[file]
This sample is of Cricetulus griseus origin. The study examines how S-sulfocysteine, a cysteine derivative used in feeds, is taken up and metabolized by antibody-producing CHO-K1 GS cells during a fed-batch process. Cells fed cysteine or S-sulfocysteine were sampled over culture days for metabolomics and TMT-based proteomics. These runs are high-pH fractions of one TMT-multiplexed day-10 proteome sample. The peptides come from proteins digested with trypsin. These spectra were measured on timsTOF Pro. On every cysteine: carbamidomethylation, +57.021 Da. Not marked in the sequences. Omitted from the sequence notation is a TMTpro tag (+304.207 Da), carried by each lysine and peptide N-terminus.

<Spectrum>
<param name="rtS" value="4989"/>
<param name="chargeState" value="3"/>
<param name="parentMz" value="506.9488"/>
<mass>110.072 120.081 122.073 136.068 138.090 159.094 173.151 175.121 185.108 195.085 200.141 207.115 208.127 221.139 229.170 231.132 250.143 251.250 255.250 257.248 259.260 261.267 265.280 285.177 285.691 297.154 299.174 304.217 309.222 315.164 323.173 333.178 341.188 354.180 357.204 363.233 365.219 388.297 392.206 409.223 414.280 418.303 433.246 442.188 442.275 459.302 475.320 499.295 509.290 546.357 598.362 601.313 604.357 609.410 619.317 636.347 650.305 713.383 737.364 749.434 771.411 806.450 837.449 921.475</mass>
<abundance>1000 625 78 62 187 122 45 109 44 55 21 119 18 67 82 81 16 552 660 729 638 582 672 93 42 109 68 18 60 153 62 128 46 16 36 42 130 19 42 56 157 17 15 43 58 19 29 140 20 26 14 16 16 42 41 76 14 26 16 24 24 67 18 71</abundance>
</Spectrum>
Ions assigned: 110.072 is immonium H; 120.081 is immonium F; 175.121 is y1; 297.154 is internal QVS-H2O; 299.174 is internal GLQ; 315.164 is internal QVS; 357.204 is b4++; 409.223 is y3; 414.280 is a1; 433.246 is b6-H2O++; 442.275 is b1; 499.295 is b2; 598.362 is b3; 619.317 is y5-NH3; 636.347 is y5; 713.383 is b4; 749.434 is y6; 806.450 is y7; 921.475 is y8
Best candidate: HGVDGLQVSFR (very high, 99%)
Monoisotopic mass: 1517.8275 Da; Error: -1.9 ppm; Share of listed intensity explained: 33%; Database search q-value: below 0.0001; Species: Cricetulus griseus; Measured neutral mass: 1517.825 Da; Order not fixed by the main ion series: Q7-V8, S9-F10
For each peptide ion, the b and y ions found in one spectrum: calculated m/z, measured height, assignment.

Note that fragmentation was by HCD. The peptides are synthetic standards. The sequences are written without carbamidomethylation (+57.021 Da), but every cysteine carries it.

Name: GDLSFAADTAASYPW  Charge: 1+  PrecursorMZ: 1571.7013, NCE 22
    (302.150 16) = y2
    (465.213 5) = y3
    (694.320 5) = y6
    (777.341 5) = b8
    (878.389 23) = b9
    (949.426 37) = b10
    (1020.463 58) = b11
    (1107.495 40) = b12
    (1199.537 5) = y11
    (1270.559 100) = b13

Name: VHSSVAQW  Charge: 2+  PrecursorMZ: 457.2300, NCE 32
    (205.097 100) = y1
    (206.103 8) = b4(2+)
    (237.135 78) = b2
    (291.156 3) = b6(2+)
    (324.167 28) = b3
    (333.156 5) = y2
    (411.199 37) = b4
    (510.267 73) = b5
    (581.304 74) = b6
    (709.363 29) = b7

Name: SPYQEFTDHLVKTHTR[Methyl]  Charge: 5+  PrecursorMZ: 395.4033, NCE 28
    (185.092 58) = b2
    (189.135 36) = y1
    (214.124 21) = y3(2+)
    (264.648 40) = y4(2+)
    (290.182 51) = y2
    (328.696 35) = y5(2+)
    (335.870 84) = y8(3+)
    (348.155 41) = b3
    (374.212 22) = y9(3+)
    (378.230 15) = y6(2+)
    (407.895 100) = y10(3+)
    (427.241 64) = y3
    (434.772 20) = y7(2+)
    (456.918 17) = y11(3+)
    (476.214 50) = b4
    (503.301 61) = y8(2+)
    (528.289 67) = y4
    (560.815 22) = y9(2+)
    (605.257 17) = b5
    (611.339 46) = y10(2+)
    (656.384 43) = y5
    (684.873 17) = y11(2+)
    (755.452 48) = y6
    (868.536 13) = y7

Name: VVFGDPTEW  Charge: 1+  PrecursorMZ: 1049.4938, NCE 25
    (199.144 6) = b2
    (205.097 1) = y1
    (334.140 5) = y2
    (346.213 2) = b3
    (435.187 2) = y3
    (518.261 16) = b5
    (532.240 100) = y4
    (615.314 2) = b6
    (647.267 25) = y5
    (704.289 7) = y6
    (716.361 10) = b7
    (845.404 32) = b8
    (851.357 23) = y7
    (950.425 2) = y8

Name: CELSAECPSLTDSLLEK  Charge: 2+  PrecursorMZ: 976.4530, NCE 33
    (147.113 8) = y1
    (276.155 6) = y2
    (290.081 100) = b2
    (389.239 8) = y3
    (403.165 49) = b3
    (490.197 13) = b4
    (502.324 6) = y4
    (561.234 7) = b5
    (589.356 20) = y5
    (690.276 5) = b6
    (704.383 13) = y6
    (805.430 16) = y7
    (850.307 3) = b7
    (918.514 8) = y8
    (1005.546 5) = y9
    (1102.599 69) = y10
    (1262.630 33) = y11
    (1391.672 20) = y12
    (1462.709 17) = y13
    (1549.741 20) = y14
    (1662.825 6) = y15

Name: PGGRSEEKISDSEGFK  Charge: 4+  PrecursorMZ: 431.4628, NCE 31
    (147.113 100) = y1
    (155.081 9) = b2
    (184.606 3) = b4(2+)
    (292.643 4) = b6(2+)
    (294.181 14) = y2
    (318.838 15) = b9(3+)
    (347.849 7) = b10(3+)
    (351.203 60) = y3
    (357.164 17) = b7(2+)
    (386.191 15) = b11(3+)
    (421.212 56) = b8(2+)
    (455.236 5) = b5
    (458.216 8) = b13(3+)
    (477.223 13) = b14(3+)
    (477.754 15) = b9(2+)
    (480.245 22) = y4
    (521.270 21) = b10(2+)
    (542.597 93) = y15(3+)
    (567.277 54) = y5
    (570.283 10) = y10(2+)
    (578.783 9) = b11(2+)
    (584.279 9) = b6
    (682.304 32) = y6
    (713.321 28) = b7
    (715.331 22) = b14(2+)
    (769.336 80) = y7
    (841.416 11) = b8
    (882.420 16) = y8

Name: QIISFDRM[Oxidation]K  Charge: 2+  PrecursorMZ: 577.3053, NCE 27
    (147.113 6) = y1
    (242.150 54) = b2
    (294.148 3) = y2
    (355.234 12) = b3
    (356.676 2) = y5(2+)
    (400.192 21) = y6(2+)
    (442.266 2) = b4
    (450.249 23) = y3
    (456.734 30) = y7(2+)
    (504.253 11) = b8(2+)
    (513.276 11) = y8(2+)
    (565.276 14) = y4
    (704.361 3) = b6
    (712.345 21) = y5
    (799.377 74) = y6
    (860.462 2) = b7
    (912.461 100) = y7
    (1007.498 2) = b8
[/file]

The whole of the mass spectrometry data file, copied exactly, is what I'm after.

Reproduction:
This sample is of Cricetulus griseus origin. The study examines how S-sulfocysteine, a cysteine derivative used in feeds, is taken up and metabolized by antibody-producing CHO-K1 GS cells during a fed-batch process. Cells fed cysteine or S-sulfocysteine were sampled over culture days for metabolomics and TMT-based proteomics. These runs are high-pH fractions of one TMT-multiplexed day-10 proteome sample. The peptides come from proteins digested with trypsin. These spectra were measured on timsTOF Pro. On every cysteine: carbamidomethylation, +57.021 Da. Not marked in the sequences. Omitted from the sequence notation is a TMTpro tag (+304.207 Da), carried by each lysine and peptide N-terminus.

<Spectrum>
<param name="rtS" value="4989"/>
<param name="chargeState" value="3"/>
<param name="parentMz" value="506.9488"/>
<mass>110.072 120.081 122.073 136.068 138.090 159.094 173.151 175.121 185.108 195.085 200.141 207.115 208.127 221.139 229.170 231.132 250.143 251.250 255.250 257.248 259.260 261.267 265.280 285.177 285.691 297.154 299.174 304.217 309.222 315.164 323.173 333.178 341.188 354.180 357.204 363.233 365.219 388.297 392.206 409.223 414.280 418.303 433.246 442.188 442.275 459.302 475.320 499.295 509.290 546.357 598.362 601.313 604.357 609.410 619.317 636.347 650.305 713.383 737.364 749.434 771.411 806.450 837.449 921.475</mass>
<abundance>1000 625 78 62 187 122 45 109 44 55 21 119 18 67 82 81 16 552 660 729 638 582 672 93 42 109 68 18 60 153 62 128 46 16 36 42 130 19 42 56 157 17 15 43 58 19 29 140 20 26 14 16 16 42 41 76 14 26 16 24 24 67 18 71</abundance>
</Spectrum>
Ions assigned: 110.072 is immonium H; 120.081 is immonium F; 175.121 is y1; 297.154 is internal QVS-H2O; 299.174 is internal GLQ; 315.164 is internal QVS; 357.204 is b4++; 409.223 is y3; 414.280 is a1; 433.246 is b6-H2O++; 442.275 is b1; 499.295 is b2; 598.362 is b3; 619.317 is y5-NH3; 636.347 is y5; 713.383 is b4; 749.434 is y6; 806.450 is y7; 921.475 is y8
Best candidate: HGVDGLQVSFR (very high, 99%)
Monoisotopic mass: 1517.8275 Da; Error: -1.9 ppm; Share of listed intensity explained: 33%; Database search q-value: below 0.0001; Species: Cricetulus griseus; Measured neutral mass: 1517.825 Da; Order not fixed by the main ion series: Q7-V8, S9-F10
For each peptide ion, the b and y ions found in one spectrum: calculated m/z, measured height, assignment.

Note that fragmentation was by HCD. The peptides are synthetic standards. The sequences are written without carbamidomethylation (+57.021 Da), but every cysteine carries it.

Name: GDLSFAADTAASYPW  Charge: 1+  PrecursorMZ: 1571.7013, NCE 22
    (302.150 16) = y2
    (465.213 5) = y3
    (694.320 5) = y6
    (777.341 5) = b8
    (878.389 23) = b9
    (949.426 37) = b10
    (1020.463 58) = b11
    (1107.495 40) = b12
    (1199.537 5) = y11
    (1270.559 100) = b13

Name: VHSSVAQW  Charge: 2+  PrecursorMZ: 457.2300, NCE 32
    (205.097 100) = y1
    (206.103 8) = b4(2+)
    (237.135 78) = b2
    (291.156 3) = b6(2+)
    (324.167 28) = b3
    (333.156 5) = y2
    (411.199 37) = b4
    (510.267 73) = b5
    (581.304 74) = b6
    (709.363 29) = b7

Name: SPYQEFTDHLVKTHTR[Methyl]  Charge: 5+  PrecursorMZ: 395.4033, NCE 28
    (185.092 58) = b2
    (189.135 36) = y1
    (214.124 21) = y3(2+)
    (264.648 40) = y4(2+)
    (290.182 51) = y2
    (328.696 35) = y5(2+)
    (335.870 84) = y8(3+)
    (348.155 41) = b3
    (374.212 22) = y9(3+)
    (378.230 15) = y6(2+)
    (407.895 100) = y10(3+)
    (427.241 64) = y3
    (434.772 20) = y7(2+)
    (456.918 17) = y11(3+)
    (476.214 50) = b4
    (503.301 61) = y8(2+)
    (528.289 67) = y4
    (560.815 22) = y9(2+)
    (605.257 17) = b5
    (611.339 46) = y10(2+)
    (656.384 43) = y5
    (684.873 17) = y11(2+)
    (755.452 48) = y6
    (868.536 13) = y7

Name: VVFGDPTEW  Charge: 1+  PrecursorMZ: 1049.4938, NCE 25
    (199.144 6) = b2
    (205.097 1) = y1
    (334.140 5) = y2
    (346.213 2) = b3
    (435.187 2) = y3
    (518.261 16) = b5
    (532.240 100) = y4
    (615.314 2) = b6
    (647.267 25) = y5
    (704.289 7) = y6
    (716.361 10) = b7
    (845.404 32) = b8
    (851.357 23) = y7
    (950.425 2) = y8

Name: CELSAECPSLTDSLLEK  Charge: 2+  PrecursorMZ: 976.4530, NCE 33
    (147.113 8) = y1
    (276.155 6) = y2
    (290.081 100) = b2
    (389.239 8) = y3
    (403.165 49) = b3
    (490.197 13) = b4
    (502.324 6) = y4
    (561.234 7) = b5
    (589.356 20) = y5
    (690.276 5) = b6
    (704.383 13) = y6
    (805.430 16) = y7
    (850.307 3) = b7
    (918.514 8) = y8
    (1005.546 5) = y9
    (1102.599 69) = y10
    (1262.630 33) = y11
    (1391.672 20) = y12
    (1462.709 17) = y13
    (1549.741 20) = y14
    (1662.825 6) = y15

Name: PGGRSEEKISDSEGFK  Charge: 4+  PrecursorMZ: 431.4628, NCE 31
    (147.113 100) = y1
    (155.081 9) = b2
    (184.606 3) = b4(2+)
    (292.643 4) = b6(2+)
    (294.181 14) = y2
    (318.838 15) = b9(3+)
    (347.849 7) = b10(3+)
    (351.203 60) = y3
    (357.164 17) = b7(2+)
    (386.191 15) = b11(3+)
    (421.212 56) = b8(2+)
    (455.236 5) = b5
    (458.216 8) = b13(3+)
    (477.223 13) = b14(3+)
    (477.754 15) = b9(2+)
    (480.245 22) = y4
    (521.270 21) = b10(2+)
    (542.597 93) = y15(3+)
    (567.277 54) = y5
    (570.283 10) = y10(2+)
    (578.783 9) = b11(2+)
    (584.279 9) = b6
    (682.304 32) = y6
    (713.321 28) = b7
    (715.331 22) = b14(2+)
    (769.336 80) = y7
    (841.416 11) = b8
    (882.420 16) = y8

Name: QIISFDRM[Oxidation]K  Charge: 2+  PrecursorMZ: 577.3053, NCE 27
    (147.113 6) = y1
    (242.150 54) = b2
    (294.148 3) = y2
    (355.234 12) = b3
    (356.676 2) = y5(2+)
    (400.192 21) = y6(2+)
    (442.266 2) = b4
    (450.249 23) = y3
    (456.734 30) = y7(2+)
    (504.253 11) = b8(2+)
    (513.276 11) = y8(2+)
    (565.276 14) = y4
    (704.361 3) = b6
    (712.345 21) = y5
    (799.377 74) = y6
    (860.462 2) = b7
    (912.461 100) = y7
    (1007.498 2) = b8